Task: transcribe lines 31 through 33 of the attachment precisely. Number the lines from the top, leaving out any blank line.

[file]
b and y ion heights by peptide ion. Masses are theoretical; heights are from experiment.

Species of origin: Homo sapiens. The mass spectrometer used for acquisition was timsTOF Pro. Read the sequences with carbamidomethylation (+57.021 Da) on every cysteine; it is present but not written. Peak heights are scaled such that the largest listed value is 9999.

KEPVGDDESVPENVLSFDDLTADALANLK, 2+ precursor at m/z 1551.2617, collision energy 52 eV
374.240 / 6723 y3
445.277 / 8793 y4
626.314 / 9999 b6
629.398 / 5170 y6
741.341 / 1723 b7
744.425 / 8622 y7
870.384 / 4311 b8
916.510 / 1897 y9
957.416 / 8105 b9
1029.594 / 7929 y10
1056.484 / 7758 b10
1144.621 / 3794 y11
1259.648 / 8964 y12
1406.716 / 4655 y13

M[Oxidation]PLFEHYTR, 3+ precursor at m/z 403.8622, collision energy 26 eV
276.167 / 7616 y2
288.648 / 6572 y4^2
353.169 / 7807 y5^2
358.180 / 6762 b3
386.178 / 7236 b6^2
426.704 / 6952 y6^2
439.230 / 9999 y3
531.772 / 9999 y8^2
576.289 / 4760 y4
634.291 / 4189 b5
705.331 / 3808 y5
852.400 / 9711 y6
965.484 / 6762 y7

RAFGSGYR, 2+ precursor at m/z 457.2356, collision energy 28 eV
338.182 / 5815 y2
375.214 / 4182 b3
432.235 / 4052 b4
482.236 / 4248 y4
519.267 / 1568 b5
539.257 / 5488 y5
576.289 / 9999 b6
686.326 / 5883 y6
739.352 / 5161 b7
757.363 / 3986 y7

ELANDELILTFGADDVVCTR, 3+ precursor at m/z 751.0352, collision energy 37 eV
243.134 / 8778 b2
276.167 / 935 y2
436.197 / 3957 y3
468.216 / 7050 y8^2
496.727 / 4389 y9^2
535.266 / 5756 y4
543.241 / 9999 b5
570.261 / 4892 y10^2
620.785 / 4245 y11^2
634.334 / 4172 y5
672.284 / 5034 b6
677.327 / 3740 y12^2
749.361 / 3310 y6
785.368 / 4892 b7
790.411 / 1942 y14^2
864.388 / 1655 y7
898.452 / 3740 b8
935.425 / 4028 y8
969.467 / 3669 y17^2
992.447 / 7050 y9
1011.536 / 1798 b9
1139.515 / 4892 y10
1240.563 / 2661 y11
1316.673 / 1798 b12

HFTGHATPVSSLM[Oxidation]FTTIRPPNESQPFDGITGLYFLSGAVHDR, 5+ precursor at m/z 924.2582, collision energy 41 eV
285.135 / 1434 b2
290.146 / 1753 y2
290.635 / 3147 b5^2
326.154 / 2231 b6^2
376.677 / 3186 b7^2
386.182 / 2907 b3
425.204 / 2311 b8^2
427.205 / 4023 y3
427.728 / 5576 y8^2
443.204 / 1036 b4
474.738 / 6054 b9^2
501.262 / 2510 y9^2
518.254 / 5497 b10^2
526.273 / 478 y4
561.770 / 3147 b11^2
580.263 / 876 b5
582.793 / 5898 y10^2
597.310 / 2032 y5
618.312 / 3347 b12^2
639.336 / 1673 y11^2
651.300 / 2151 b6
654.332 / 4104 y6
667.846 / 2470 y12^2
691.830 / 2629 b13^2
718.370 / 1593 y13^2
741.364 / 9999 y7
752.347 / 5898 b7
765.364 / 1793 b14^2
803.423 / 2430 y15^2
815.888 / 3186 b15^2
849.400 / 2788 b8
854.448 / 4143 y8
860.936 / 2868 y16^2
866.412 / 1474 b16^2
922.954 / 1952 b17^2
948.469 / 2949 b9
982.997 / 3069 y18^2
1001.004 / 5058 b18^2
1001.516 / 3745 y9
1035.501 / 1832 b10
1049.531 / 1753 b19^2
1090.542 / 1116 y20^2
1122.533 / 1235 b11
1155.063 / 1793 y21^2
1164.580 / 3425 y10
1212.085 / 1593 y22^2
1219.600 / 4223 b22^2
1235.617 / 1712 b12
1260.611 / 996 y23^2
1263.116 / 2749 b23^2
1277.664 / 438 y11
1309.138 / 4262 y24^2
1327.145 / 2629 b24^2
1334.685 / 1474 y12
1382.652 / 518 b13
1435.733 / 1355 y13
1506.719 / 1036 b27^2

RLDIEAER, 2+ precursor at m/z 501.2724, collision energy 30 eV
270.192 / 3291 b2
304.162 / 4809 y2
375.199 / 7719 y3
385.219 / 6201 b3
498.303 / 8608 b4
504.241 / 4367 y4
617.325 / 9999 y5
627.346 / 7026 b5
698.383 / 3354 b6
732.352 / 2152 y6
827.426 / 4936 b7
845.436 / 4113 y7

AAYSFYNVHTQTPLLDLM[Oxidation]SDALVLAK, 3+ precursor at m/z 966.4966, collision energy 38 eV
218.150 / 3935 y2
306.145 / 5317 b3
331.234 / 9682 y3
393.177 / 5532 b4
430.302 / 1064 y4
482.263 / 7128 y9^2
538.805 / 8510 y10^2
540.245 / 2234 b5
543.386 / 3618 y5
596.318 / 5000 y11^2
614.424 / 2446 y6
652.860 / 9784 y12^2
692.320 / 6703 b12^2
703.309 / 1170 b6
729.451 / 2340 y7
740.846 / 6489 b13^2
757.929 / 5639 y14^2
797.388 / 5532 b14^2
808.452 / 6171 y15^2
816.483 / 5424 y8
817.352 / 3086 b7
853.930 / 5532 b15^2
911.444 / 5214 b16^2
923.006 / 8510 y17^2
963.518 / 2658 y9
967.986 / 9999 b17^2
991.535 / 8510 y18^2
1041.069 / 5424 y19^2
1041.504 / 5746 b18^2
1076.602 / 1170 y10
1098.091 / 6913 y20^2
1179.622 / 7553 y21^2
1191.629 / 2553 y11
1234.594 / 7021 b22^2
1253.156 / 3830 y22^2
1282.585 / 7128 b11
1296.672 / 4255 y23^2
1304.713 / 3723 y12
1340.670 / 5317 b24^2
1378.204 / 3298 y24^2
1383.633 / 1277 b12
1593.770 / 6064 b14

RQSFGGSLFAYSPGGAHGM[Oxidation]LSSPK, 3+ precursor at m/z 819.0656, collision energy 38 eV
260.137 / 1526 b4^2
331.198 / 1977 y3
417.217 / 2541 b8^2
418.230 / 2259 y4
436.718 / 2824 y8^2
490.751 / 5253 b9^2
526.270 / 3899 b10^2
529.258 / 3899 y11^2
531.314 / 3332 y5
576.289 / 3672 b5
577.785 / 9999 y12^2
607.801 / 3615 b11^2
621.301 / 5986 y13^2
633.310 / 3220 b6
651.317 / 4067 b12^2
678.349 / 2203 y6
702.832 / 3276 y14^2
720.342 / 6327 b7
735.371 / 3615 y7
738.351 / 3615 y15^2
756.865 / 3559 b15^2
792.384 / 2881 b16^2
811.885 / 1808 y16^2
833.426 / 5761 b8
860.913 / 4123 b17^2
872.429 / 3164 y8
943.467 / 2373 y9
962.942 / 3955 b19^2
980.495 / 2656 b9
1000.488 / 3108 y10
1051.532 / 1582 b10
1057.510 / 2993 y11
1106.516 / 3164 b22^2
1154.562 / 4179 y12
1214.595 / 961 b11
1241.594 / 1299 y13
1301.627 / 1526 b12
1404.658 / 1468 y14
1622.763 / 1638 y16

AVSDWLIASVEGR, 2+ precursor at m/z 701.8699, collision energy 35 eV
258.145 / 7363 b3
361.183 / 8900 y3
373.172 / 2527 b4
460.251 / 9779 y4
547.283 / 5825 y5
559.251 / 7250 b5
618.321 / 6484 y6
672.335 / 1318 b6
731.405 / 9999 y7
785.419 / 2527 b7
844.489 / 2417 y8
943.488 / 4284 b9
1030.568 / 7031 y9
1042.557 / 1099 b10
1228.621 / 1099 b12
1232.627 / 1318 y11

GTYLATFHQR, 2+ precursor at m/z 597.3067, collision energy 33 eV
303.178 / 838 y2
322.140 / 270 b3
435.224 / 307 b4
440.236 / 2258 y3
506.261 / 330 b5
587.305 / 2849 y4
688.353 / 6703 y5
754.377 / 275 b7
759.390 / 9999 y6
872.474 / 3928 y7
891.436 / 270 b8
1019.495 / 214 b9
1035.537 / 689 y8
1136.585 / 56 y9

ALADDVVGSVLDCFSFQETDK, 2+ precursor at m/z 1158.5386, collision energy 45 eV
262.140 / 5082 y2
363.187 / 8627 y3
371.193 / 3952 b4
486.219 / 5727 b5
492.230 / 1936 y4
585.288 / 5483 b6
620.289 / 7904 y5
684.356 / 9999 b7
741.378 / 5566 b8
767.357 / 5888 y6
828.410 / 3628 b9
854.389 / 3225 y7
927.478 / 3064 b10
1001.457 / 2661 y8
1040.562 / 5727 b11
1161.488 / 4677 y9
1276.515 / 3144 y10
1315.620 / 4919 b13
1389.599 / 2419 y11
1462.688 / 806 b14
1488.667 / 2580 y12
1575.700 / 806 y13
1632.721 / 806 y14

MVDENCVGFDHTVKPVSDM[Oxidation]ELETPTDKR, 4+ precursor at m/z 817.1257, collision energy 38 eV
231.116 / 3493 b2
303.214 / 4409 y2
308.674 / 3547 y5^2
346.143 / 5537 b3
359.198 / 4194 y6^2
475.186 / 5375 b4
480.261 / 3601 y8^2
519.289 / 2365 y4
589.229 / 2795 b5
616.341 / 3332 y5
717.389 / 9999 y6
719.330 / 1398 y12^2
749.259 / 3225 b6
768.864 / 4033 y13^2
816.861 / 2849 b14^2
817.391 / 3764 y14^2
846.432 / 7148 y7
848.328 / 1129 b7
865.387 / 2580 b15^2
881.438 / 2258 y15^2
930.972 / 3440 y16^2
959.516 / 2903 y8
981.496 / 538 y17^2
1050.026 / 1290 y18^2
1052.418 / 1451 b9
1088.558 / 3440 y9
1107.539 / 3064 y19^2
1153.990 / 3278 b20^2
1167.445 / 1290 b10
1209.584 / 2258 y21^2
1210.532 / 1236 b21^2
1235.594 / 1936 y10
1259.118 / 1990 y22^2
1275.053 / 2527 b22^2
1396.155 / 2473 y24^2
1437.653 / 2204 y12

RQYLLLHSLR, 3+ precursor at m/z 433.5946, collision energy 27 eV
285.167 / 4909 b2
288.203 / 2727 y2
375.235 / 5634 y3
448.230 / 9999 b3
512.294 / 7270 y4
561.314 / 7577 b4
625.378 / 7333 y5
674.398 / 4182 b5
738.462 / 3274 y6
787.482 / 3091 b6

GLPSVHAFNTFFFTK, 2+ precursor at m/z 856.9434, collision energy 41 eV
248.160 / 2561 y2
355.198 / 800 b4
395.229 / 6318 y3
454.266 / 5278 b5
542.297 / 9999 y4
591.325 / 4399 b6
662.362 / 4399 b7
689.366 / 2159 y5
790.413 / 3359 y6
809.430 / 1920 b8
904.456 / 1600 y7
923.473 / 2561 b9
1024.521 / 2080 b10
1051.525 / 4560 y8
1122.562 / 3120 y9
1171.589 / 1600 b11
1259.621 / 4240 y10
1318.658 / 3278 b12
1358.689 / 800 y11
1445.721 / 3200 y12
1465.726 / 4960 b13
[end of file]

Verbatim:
965.484 / 6762 y7

RAFGSGYR, 2+ precursor at m/z 457.2356, collision energy 28 eV
338.182 / 5815 y2